Those were words of loving reassurance from a parent to his child, a reminder that as long as he and my mother were alive, there would always be a place in the world for me, a place where I would always belong, even if I didn’t always believe I belonged there.

But I wonder now, three decades later, whether my father’s words were more than a reminder of my everlasting place in the family. I wonder now whether they were also an expression of his own longing for the days when all his chicks were still in the nest, when the circle was still closed and the family he and my mother had made was complete. We were an uncommonly close family, and I was the first child to leave home. But I gave no thought to my parents’ own loneliness as they pulled away from the curb in front of my apartment in Philadelphia, an empty U-Haul rattling behind Dad’s ancient panel van, for the drive back to Alabama without me.

I gave no thought to it then, but I think of it all the time now. My youngest child left for college in August, and this house has never seemed so empty. It’s not actually empty. My husband is still here, and my father-in-law still comes over for supper most nights. Because we have a big extended family and friends often passing through on their way somewhere else, hardly a week goes by without guests in our guest room. Last summer, anticipating my own sadness once our sons were at school, I put out the word in our neighborhood that I was happy to be a backup car pool driver or homework wrangler, but the presence of borrowed children in this house, though joyful, is also an aching reminder of the years gone by with my own.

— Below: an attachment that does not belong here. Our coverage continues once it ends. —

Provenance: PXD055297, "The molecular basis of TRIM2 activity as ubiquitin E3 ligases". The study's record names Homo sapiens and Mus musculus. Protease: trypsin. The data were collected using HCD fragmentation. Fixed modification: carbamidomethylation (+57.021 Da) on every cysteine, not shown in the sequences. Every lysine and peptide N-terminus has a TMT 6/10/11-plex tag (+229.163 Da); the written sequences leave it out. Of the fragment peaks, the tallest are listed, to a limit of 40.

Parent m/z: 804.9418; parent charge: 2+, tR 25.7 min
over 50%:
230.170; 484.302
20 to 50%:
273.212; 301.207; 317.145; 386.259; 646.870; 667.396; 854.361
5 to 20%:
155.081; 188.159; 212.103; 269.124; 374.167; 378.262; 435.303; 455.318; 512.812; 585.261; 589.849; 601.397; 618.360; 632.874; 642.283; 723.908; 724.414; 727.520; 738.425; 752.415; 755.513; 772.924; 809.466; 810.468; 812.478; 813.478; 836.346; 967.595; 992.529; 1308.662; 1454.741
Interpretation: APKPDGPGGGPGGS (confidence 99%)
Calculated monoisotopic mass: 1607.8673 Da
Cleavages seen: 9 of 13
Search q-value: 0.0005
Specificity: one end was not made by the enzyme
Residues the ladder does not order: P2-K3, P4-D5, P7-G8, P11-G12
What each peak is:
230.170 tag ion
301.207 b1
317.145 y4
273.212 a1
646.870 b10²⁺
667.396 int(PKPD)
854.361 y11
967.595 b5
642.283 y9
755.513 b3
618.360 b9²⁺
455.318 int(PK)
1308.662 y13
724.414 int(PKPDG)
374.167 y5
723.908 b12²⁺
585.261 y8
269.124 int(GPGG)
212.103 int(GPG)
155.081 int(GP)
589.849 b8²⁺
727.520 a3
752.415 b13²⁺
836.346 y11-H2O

No matter how full my life is with marriage and work and relatives and friends and the cares of citizenship in a struggling world, I miss my children. Every day, I miss my children, and as I wait for them to come home for Thanksgiving, I think of my father’s words across a bad landline connection in 1984 that reached my homesick heart in cold Philadelphia. I remember the 26-hour bus ride into the heart of Greyhound darkness that followed, a desperate journey that got me home in time for the squash casserole and the cranberry relish, and I hope my sons know now as surely as I knew it then, as surely as I have known it my entire life: Whatever happens, they can always come home. They can always, always come on home.

~ , excerpts from “It’s Thanksgiving. Come On Home.” (The New York Times, Nov 22, 2017)


Notes: Essay – Thank you Rachel. Illustration – Pinterest